Thursday, November 17, 2005

Breath Test Source Code Controversy

Published Tuesday
November 15, 2005

Whistle blown on breath tests

BY TODD COOPER




WORLD-HERALD STAFF WRITER


For more than 25 years, police and prosecutors have relied on breath-
test devices to determine whether a driver is drunk.

But now, local defense attorneys are following a Florida trend and
challenging the machines. They're asking judges to order prosecutors
to reveal how the machines operate, including the computer code that
makes them tick.

If they don't get the information, the attorneys say, they will ask
judges to throw out the breath tests - an action that would doom
hundreds of drunken-driving prosecutions.

The question is: Are the attorneys' requests simply hot air, a
weightless attempt to get clients off on a technicality?

Or, as defense attorneys ask, are the breath-test devices "mystery
machines" that are unworthy of the weight they have been given in
court?

Both sides have squared off in a courthouse battle that has DWI
attorneys salivating, prosecutors scrambling and judges pondering
how they will rule.

Following the lead of Omaha attorney Steve Lefler, several attorneys
have asked, or will ask, judges to order prosecutors to turn over
the breath-test devices' source code - a computer program that
basically tells the machine how to operate.

So far, two judges have ordered prosecutors to do so - or explain
why they can't. But prosecutors have said they won't turn it over,
in part because they don't have it. The source code, they say, is
proprietary to the machine's maker.

The issue is expected to come to a head Thursday, when Lefler will
ask Douglas County Judge Stephen Swartz to throw out breath-test
results in two cases.

But both sides believe the issue will go to a high court because of
the high stakes: Nearly 14,000 Nebraska drivers - about 5,000 in
Douglas County alone - were arrested for driving while intoxicated
in 2004. The vast majority were arrested after a breath test.

"This machine has been treated as if it's the machine behind the
Wizard of Oz's curtains," Lefler said. "We ought to be able to
ensure that it's accurate."

But Omaha City Prosecutor Marty Conboy said the state already has
ensured the machines' accuracy.

Under state law, the Nebraska Health and Human Services System is
charged with licensing and regulating the machines. HHS holds public
hearings on the devices and routinely tests them using a solution
with a known alcoholic content. Any machine that doesn't measure the
alcohol within a narrow range must be repaired.

Now, Conboy said, Lefler and other attorneys want judges to play the
role of scientists - and determine the reliability of a machine that
is thoroughly tested and nationally accepted.

Not only is that imprudent, Conboy said, it's impractical. Conboy
said he would have to spend thousands of taxpayer dollars to bring
in an expert to vouch for the machines.

"You get a judge to make this kind of a decision, it's like lighting
gasoline on fire," he said.

The gasoline - or, perhaps, the alcohol - is ablaze in a few Florida
counties. In one, judges have thrown out more than 700 cases because
prosecutors didn't turn over the source code.

An appellate court in another county held that: "An instrument or
machine that, if believed, establishes the guilt of an accused
subjecting them to fines, loss of driving privileges and loss of
freedom should be made available to the defense for open inspection."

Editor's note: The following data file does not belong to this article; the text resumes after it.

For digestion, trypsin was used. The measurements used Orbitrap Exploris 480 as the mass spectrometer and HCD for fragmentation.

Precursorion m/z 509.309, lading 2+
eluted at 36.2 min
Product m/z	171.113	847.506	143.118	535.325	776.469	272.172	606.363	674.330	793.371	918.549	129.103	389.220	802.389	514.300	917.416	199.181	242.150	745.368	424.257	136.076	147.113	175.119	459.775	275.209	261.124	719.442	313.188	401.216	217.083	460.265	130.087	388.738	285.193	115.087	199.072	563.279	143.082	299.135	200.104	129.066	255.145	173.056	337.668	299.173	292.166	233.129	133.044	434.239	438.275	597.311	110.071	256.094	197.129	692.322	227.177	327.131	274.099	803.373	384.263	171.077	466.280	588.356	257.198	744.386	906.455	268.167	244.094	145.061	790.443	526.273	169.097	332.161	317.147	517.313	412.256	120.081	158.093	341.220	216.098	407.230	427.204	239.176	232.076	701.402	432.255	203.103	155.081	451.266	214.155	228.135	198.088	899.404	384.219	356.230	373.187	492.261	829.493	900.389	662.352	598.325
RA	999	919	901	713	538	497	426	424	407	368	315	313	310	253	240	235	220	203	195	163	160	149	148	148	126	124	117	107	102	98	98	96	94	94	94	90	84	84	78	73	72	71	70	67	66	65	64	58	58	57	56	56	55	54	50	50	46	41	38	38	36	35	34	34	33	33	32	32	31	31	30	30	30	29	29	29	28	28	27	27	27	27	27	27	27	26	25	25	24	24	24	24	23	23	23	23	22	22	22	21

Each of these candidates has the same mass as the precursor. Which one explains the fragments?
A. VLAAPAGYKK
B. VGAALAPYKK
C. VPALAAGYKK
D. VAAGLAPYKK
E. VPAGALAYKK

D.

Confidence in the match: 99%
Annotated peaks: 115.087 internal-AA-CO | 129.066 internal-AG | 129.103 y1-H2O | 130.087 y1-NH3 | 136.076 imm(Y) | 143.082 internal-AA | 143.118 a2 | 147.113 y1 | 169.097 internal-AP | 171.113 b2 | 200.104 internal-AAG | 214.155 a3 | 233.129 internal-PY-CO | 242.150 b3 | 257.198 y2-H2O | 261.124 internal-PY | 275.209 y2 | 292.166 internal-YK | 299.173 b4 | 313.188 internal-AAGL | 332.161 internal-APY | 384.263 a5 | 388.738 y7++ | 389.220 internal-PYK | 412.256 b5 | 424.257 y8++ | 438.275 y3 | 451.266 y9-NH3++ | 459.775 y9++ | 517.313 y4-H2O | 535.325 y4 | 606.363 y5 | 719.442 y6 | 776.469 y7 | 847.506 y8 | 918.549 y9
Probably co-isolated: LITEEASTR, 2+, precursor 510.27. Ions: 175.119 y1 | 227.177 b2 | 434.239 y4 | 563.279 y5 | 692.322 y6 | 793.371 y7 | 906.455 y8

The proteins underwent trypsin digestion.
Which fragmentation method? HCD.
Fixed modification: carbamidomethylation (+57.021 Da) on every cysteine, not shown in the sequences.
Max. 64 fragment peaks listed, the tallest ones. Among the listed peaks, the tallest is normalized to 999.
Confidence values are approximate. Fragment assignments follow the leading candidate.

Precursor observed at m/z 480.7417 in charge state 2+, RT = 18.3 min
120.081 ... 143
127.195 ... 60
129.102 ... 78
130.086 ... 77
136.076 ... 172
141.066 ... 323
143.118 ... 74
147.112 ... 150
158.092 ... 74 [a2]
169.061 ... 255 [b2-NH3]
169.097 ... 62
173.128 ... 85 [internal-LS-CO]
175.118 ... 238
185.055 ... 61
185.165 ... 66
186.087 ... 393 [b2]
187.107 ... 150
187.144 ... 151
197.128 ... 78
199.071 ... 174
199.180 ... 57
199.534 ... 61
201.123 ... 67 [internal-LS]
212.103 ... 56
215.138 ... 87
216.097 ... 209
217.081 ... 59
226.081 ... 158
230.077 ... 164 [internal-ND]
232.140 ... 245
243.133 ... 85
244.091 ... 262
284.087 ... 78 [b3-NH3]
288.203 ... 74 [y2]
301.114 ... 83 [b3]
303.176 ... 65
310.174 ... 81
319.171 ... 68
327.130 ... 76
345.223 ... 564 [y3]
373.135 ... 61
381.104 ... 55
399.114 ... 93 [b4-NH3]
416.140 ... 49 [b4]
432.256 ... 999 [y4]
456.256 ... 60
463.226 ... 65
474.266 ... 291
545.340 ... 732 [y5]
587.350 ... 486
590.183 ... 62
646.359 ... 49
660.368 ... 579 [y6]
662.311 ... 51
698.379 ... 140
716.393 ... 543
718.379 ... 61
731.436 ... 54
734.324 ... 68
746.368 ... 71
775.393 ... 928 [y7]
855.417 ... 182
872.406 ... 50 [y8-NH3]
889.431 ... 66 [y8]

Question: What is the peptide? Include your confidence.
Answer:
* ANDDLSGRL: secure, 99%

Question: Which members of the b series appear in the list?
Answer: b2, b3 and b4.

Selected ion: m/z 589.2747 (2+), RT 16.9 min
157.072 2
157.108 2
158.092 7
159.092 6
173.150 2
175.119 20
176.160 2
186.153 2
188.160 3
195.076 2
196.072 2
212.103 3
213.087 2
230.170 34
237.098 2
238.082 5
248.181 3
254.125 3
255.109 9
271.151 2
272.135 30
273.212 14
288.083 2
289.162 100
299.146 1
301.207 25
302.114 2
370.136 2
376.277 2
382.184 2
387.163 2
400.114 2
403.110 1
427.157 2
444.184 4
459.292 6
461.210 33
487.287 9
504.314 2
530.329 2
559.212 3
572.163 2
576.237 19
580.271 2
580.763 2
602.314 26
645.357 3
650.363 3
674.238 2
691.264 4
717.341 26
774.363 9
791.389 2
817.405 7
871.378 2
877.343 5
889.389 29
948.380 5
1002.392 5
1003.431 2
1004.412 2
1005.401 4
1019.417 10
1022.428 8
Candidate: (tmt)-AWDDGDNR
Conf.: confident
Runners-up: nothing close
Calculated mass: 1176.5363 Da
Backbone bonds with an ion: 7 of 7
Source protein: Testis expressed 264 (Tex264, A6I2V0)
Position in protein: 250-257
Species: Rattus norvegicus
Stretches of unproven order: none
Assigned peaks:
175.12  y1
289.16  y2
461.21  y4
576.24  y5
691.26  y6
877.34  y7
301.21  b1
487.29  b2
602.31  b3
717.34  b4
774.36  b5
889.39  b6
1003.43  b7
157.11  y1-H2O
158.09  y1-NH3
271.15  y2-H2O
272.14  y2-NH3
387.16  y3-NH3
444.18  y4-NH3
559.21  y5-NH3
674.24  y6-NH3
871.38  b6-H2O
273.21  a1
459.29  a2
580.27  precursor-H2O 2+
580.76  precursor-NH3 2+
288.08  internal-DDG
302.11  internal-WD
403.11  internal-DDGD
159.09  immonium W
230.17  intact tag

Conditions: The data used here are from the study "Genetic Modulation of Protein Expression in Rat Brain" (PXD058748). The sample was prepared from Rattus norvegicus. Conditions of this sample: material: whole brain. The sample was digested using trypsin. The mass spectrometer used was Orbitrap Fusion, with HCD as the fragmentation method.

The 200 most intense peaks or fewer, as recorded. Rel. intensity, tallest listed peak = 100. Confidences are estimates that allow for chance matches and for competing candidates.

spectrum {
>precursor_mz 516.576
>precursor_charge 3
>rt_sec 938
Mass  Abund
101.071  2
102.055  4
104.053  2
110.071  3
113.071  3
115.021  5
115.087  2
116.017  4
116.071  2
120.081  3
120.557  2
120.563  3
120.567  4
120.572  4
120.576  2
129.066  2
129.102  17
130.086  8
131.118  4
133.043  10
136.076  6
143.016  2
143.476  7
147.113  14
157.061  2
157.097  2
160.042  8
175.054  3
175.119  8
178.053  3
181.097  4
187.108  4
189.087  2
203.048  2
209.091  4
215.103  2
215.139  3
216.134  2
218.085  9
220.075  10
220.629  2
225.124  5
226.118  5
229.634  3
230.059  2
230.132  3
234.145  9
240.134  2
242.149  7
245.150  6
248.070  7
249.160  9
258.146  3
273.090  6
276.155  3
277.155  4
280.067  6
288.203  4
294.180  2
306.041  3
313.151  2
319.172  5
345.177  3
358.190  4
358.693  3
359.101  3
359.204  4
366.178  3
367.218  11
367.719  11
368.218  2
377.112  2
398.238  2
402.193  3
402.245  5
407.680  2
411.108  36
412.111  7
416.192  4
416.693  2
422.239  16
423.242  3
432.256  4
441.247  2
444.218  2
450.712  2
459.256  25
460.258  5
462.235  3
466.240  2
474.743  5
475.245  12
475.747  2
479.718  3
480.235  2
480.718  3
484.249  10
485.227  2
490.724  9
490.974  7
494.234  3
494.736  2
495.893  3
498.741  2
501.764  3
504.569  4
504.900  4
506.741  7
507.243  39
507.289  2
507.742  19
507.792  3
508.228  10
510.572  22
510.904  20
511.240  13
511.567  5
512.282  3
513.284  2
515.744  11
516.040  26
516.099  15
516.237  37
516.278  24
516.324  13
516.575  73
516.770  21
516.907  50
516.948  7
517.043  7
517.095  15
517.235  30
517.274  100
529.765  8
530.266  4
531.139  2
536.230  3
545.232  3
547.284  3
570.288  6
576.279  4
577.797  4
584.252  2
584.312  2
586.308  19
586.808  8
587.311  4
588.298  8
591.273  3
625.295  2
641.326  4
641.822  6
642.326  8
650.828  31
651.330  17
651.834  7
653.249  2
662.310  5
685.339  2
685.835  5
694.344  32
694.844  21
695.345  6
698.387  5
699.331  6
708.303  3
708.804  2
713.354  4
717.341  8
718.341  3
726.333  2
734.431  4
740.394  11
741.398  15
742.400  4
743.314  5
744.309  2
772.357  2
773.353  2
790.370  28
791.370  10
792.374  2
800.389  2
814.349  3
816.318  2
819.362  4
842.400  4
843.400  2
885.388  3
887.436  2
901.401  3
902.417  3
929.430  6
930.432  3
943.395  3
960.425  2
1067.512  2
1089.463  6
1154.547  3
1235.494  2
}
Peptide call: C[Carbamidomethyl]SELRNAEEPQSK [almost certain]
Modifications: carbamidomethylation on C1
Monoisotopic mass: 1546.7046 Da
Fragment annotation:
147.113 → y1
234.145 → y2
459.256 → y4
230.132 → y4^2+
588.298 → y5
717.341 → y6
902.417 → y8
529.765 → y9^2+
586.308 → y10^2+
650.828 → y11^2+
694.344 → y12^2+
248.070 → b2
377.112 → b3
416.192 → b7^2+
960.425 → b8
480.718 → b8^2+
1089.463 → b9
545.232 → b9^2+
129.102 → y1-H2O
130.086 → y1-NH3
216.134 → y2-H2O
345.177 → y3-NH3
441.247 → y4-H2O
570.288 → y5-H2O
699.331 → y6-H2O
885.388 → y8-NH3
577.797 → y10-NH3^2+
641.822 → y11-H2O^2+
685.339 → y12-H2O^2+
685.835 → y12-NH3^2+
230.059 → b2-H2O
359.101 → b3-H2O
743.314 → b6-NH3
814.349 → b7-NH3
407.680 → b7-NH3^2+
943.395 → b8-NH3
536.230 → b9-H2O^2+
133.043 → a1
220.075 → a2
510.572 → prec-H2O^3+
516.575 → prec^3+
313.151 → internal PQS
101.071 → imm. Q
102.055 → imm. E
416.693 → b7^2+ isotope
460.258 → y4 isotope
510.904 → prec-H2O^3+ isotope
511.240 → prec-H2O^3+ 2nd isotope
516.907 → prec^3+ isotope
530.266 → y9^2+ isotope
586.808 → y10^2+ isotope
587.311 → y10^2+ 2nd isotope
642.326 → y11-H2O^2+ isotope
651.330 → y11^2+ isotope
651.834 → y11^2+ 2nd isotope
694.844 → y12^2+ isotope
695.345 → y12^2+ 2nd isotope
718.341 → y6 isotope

Lefler said he brought the issue to Nebraska after reading about
those challenges - and contacting Florida attorneys.

"I've kicked myself in the butt several times," said Lefler, who has
represented dozens of drunken drivers in his 28 years as a
lawyer. "You just wonder, 'Why didn't I think of this before?'"

Others are just glad Lefler read about it. Attorneys James Schaefer
and Glenn Shapiro said they are in line to file "Lefler motions" on
30 cases.

"If those machines have real problems and (the maker) has been
hiding it from us," Shapiro said, "then it's our duty to blow the
whistle on this."

Conboy said prosecutors have given defense attorneys owners' manuals
and repair records for the machines. He dismissed efforts to obtain
the source codes as "lawyering by blog." Many other Florida judges,
he noted, have refused to compel prosecutors to disclose the source
codes.

In his career, Conboy said he has overseen the prosecution of more
than 100,000 drunken drivers using breath tests. The tests, he said,
were buttressed by an officer's observation of the motorist's
erratic driving.

"I have confidence that in every single one of those cases, the
person was guilty," he said.

Lefler doesn't have similar confidence - especially, he said, if he
can't see the machine's makeup.

The machines employ a decades-old process called infrared
spectrophotometry to measure someone's breath for alcoholic content.

Lefler compared the devices to a personal computer - one that he can
count on to have glitches. But Conboy said they are as simple as a
bathroom scale.

Just how will judges weigh in on the issue?

Whatever they decide, Lefler said, he would like the county's 12
judges to rule uniformly.

"How do you say to someone, 'You had the bad luck of getting a judge
who feels that the source code doesn't have to be turned over,'" he
said. "Meanwhile, his buddy is acquitted because another judge ruled
that the state cannot use the breath-test results."

A consensus appears far from likely. After two judges ordered
prosecutors to turn over the source code - or explain why they
couldn't - a third, Judge Lyn White, peppered Lefler with questions
about why she should. She has yet to rule.

"You can always find a judge somewhere who will make a radical
ruling," Conboy said. "But it isn't the way you review science."


Contact the Omaha World-Herald newsroom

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